For 1968, Ferrari built their first true Can- Am car, the 612, powered by a 6-liter V12 engine. The 612 had a steel tube space frame chassis with aluminum body. It carried a movable wing above the engine, just behind the driver. There were two trim tabs on the wing and a perforated panel on the nose that raised under braking to act as air brakes. The car was heavy, the brakes were weak, and both handling and aerodynamics were slightly off. The 612 raced only once (by Amon), at the last race of the season in Las Vegas. It was eliminated in a multi-car accident on the first lap. Pedro Rodriguez also ran the year old P4 in two races but finished neither.

In 1969, Ferrari again got Amon’s 612P into the series late, but this time they only missed three races. Although built on the 1968 car’s chassis, the 612P was lighter and horsepower was up to about 650. Late in the season the engine size was increased to 6.9 liters. Amon qualified well, led several laps, and had a second and a third place finish, but usually he was let down by the engine. He was sixth in the season’s final standings. Jim Adams campaigned the 612P (with engine size reduced to 5 liters) in 1970 and 1971 with little success.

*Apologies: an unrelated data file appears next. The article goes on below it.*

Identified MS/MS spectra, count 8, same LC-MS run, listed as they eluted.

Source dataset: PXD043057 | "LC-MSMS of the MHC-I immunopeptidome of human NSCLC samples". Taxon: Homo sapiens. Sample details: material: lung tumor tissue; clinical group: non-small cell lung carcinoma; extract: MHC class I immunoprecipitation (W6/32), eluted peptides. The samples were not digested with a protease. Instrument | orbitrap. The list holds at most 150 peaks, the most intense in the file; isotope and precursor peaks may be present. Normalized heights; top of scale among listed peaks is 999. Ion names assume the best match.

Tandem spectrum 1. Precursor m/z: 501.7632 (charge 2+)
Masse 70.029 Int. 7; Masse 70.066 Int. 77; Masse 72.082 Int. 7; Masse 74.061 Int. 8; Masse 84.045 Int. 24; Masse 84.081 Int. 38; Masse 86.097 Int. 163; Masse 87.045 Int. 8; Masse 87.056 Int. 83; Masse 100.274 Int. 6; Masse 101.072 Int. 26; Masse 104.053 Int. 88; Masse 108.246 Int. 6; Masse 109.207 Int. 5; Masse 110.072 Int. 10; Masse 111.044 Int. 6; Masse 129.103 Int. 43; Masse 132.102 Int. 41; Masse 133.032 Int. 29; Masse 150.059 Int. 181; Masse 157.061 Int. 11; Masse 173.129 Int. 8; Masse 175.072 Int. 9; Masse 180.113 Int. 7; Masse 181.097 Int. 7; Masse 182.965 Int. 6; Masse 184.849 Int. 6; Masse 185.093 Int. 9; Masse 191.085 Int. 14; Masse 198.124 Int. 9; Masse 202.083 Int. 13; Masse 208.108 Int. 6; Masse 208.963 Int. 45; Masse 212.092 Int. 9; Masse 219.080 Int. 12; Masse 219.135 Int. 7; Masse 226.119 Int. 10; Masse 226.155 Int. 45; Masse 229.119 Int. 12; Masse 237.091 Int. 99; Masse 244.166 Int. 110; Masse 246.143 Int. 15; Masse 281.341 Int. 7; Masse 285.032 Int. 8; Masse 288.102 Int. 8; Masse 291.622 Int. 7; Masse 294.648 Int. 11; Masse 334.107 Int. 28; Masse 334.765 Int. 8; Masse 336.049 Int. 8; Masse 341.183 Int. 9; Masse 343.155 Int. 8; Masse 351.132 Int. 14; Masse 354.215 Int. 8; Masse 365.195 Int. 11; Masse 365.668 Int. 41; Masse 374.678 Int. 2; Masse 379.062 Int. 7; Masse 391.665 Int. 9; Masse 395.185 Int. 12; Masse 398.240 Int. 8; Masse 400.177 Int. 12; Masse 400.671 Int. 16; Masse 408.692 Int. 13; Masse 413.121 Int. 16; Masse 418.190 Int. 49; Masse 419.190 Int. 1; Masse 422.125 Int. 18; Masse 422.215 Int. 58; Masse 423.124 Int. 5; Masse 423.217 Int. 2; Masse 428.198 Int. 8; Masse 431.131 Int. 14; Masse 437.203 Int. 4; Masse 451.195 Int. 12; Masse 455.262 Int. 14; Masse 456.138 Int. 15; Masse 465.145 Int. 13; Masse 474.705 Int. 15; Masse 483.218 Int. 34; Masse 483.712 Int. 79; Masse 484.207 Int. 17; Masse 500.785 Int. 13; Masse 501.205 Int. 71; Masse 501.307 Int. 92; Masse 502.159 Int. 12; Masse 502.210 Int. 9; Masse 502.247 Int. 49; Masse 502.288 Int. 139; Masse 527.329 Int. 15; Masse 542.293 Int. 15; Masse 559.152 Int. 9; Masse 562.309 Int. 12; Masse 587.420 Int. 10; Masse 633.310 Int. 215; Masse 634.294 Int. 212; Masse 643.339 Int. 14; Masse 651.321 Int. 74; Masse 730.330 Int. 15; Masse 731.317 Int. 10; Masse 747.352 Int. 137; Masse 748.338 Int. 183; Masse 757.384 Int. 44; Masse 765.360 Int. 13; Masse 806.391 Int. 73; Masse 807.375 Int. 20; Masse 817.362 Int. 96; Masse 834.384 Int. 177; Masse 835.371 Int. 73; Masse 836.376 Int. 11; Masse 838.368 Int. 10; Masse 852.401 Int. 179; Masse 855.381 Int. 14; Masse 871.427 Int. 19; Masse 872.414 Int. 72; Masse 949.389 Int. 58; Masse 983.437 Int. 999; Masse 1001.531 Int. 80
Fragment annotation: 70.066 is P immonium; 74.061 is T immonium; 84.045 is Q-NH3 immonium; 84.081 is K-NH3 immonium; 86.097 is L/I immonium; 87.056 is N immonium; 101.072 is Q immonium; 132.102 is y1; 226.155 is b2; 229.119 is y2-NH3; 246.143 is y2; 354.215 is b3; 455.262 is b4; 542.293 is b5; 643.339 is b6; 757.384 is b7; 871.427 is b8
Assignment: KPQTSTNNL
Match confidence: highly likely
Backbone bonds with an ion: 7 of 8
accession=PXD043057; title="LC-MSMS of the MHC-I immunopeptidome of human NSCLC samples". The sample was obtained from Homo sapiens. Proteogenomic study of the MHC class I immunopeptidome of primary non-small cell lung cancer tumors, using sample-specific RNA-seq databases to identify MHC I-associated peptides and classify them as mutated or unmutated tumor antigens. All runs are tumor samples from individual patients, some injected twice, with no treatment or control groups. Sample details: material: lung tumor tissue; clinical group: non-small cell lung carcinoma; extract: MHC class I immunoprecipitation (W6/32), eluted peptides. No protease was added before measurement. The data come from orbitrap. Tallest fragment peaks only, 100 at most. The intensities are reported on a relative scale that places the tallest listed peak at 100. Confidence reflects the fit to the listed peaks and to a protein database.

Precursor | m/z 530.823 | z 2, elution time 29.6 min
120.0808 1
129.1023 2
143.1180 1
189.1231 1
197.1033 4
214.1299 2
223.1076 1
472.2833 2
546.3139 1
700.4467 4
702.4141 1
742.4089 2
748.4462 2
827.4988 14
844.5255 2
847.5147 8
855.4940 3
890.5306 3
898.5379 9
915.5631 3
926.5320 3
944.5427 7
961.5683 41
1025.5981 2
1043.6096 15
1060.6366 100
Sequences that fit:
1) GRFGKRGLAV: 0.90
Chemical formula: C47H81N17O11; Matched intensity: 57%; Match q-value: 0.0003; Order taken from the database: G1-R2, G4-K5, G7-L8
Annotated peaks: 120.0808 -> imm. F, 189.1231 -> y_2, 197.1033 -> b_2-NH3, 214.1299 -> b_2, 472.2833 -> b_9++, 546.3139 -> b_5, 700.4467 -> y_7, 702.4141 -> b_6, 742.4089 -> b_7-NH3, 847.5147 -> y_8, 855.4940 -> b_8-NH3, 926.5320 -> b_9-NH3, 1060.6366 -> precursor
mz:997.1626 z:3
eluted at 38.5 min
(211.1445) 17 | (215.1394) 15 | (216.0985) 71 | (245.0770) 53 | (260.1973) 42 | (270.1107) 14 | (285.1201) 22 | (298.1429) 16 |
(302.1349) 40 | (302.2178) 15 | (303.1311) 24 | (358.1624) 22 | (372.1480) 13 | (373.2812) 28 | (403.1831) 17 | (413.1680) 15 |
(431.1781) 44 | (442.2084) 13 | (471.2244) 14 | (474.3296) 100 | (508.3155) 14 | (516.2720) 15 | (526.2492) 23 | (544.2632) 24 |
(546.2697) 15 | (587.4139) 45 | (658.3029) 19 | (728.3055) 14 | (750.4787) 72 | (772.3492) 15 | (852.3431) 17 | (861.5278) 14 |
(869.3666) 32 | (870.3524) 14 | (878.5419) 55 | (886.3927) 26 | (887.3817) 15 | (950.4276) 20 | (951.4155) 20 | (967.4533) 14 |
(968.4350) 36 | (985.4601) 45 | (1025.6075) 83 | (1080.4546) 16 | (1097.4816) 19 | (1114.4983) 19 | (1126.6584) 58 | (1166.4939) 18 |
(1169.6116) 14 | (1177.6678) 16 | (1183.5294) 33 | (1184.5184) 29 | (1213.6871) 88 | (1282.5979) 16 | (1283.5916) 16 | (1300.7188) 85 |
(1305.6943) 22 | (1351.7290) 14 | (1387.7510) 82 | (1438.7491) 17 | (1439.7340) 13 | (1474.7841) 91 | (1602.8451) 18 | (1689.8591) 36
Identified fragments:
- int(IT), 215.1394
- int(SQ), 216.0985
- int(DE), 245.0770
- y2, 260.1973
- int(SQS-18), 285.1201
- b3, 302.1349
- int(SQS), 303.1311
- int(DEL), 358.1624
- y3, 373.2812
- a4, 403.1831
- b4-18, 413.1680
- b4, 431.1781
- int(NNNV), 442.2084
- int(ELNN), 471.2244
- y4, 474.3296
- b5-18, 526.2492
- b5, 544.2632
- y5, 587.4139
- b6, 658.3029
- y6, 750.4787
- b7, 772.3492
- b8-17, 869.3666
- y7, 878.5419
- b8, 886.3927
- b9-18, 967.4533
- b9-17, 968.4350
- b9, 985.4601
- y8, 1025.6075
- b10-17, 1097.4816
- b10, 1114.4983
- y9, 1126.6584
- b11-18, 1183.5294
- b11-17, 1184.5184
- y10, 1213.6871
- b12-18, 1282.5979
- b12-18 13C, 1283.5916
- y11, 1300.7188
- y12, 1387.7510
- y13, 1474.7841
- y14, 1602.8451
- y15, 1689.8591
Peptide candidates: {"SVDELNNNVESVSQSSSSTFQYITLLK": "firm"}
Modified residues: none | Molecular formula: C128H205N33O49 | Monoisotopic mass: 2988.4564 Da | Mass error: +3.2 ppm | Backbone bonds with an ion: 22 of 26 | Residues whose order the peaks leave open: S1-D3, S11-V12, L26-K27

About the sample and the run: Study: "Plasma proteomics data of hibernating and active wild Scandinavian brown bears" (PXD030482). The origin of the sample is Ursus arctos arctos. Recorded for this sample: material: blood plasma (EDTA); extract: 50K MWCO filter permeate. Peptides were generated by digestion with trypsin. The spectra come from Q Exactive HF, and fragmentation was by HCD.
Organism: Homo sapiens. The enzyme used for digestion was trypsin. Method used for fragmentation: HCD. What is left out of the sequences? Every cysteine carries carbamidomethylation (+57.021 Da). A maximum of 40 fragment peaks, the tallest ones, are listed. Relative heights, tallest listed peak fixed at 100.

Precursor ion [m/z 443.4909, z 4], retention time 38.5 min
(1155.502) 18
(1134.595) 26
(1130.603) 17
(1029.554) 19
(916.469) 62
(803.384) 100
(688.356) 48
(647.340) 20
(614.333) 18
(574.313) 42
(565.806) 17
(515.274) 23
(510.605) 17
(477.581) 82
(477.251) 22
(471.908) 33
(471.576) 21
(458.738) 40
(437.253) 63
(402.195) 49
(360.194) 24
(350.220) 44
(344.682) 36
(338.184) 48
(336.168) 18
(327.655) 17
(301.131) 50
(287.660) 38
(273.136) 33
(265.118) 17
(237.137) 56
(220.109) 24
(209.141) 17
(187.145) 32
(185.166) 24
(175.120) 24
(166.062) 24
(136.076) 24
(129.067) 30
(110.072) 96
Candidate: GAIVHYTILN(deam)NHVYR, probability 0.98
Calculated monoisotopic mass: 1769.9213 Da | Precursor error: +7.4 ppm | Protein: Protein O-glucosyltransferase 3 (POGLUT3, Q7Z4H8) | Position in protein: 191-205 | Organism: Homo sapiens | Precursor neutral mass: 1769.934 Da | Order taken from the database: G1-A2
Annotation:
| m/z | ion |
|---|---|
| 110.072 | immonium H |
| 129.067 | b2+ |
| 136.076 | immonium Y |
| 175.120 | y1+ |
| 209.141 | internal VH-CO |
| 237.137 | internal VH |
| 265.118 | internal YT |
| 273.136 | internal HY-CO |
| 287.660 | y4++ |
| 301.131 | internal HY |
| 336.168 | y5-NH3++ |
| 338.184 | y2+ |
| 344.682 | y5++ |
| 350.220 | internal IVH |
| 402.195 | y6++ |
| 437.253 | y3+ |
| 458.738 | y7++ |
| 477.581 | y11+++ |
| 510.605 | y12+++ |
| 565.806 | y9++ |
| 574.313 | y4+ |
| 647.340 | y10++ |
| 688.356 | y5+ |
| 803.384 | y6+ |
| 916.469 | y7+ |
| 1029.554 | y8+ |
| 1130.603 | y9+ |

In 1971, Ferrari entered a new car, the 712, in only one race. The car was based on Ferrari’s 512S/M coupe endurance racer but with slightly different suspension, a 680-hp 7-liter engine, and wedge shaped body. Mario Andretti qualified the car sixth at Watkins Glen and finished fourth. Jean- Pierre Jarier drove the 712 a few times in 1972 with his best finish being a fourth.

A few men drove 512S and 512M endurance cars in Can-Ams in 1971 and 1972. Their best finish was a fourth by Herbert Mueller in 1971.


While several cars during the history of the Can-Am were powered by Ford engines, only a few were complete cars built with Ford money and support. The first was a GT40 coupe driven by Eppie Weitzes in the 1966 season. His best finish was a sixth at Mosport, Canada.

The second was the Honker II of 1967, designed by Len Bailey (who worked on the Ford GT40 program), built by Alan Mann Racing, and run by Holman Moody (of stockcar racing fame). The car was sleek and streamlined with a long tail and painted a beautiful metallic lavender. It was named after John Holman, who liked to use the air horns on the big-rig trucks he drove. Powered by a 351 cubic inch engine (and later a 377 cubic inch unit) and driven by Mario Andretti, the car should have been a contender, but Mario never liked the car. The shifter had to be moved, and the handling and the brakes were never right. The car only qualified for two races, failing to start one and failing to finish the other. Mario hated the car so much that he once quipped to car sponsor actor Paul Newman that he’d trade places with him — put Mario’s name of the car and let Paul drive. Quite possibly the prettiest Can- Am racer ever, though.